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How to Avoid Another War in the Middle East

De-escalating After the Soleimani Strike

A protest against the assassination of Qasem Soleimani in Tehran, January 2020 Nazanin Tabatabaee / Reuters

Killing the Iranian commander Qasem Soleimani may well have been the most consequential foreign policy decision of Donald Trump’s presidency. Its repercussions will be felt for days, months, and even years to come—but what exactly they will be depends on what the Trump administration does next.

The strike has been explained by senior U.S. officials as both an effort to deter future Iranian aggression and an act of preventive defense in the face of an imminent attack. Trump and Secretary of State Mike Pompeo are already out crowing with patriotic tweets reminiscent of the “Mission Accomplished” banners rolled out in the first weeks of the Iraq war. But what was true then in Iraq is true now: the crisis will not end here.

Iran’s retaliatory actions will unfold over time, often in ways no one expects, and they won’t be limited to Iraq or even to the Middle East. The Trump administration needs to prepare for a full range of contingencies: cyberattacks, terrorist attacks abroad and on U.S. soil, attempts to assassinate U.S. officials, and more assaults on Saudi oil fields. Iran will likely take more provocative steps on its nuclear program: in fact, the country was already expected to announce its latest move away from the 2015 nuclear accord, the Joint Comprehensive Plan of Action (JCPOA).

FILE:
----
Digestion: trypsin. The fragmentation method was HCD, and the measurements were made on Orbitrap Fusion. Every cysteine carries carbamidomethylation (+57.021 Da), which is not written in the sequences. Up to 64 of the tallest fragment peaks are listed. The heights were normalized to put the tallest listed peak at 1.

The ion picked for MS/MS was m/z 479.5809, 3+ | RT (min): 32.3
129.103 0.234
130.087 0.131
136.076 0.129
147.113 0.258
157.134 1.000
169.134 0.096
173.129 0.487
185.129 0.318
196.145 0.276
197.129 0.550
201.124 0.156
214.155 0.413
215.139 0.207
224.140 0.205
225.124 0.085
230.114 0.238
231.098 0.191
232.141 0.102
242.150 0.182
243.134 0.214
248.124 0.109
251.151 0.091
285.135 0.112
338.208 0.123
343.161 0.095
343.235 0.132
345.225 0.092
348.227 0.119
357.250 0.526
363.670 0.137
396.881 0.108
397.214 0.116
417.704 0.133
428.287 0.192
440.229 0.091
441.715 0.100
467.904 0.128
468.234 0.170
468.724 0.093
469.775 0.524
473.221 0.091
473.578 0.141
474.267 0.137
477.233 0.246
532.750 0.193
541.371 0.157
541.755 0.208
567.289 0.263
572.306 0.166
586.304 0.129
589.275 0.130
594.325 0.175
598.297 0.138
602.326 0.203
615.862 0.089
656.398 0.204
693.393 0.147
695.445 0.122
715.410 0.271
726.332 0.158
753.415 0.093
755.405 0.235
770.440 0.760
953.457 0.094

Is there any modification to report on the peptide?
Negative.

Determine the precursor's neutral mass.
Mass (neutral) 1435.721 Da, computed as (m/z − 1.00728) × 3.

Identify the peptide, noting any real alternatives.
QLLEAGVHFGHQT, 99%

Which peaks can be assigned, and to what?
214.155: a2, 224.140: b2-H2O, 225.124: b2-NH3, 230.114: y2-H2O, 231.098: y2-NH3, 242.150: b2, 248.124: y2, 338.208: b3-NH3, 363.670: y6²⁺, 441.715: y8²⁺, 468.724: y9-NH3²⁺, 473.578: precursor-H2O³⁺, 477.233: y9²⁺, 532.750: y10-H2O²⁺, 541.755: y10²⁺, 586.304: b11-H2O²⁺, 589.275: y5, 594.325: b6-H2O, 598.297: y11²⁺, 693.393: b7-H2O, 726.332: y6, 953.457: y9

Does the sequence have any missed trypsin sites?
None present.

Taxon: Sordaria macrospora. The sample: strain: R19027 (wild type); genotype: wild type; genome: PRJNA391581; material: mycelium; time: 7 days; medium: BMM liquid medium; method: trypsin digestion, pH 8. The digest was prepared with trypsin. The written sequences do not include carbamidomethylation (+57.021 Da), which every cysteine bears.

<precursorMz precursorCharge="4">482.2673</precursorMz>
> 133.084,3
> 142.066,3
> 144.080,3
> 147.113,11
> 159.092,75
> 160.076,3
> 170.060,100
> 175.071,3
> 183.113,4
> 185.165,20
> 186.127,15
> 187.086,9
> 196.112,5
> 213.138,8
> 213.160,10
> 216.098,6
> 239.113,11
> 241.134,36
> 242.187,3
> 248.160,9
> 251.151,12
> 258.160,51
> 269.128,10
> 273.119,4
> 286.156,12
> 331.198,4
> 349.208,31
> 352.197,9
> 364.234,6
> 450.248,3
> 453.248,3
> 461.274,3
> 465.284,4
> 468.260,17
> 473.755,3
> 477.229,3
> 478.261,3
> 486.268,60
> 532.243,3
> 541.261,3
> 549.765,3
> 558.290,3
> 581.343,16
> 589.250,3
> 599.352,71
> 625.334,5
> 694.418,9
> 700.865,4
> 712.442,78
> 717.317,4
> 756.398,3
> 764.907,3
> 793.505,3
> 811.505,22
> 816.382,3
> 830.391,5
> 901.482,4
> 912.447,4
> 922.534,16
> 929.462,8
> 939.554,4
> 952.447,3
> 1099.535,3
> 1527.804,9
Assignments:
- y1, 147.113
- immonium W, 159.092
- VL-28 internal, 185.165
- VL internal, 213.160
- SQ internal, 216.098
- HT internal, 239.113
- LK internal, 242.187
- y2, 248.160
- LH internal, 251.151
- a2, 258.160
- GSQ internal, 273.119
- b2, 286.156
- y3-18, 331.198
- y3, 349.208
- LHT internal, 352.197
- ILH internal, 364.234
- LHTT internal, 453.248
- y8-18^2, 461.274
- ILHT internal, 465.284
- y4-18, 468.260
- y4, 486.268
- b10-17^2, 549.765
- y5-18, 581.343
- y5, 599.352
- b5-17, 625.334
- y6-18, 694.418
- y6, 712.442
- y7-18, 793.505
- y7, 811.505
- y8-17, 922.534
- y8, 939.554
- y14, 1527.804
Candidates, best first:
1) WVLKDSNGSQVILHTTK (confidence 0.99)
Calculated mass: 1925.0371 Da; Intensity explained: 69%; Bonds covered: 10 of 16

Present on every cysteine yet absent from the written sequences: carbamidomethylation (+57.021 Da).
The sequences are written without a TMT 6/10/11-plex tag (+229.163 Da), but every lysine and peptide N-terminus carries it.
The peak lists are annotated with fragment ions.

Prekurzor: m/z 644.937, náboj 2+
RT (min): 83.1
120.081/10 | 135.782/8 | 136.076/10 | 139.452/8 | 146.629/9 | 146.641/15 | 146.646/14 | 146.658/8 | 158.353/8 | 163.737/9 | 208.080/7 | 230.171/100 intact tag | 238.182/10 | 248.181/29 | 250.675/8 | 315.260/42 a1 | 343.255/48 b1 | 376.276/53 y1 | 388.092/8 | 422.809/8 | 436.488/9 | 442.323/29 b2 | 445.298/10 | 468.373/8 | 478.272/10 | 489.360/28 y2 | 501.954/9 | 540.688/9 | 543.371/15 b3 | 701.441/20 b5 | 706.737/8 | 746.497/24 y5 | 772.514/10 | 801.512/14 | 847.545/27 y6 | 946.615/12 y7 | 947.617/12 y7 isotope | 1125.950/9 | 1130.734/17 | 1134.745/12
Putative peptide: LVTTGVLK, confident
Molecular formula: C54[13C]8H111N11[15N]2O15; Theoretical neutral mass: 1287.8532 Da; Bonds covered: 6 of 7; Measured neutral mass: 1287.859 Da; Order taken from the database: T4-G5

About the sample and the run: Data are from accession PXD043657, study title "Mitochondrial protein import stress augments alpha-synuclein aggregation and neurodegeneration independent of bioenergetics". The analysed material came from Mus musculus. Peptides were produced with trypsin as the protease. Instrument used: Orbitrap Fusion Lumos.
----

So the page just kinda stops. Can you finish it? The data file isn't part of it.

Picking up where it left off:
Trump needs a strategy that does more than respond to Iran’s tactical moves as they come. He must decide how he wants to resolve this crisis and work backward from there. The U.S. goal at this point should be to de-escalate the situation and avoid a wider war, and to do so in a way that leaves Americans safer in the long term. To this end, the administration will need to send clear, consistent messages that are not unnecessarily provocative, while quietly working to ensure the safety of vulnerable U.S. diplomatic outposts. Washington should coordinate with U.S. allies, and it must attempt to open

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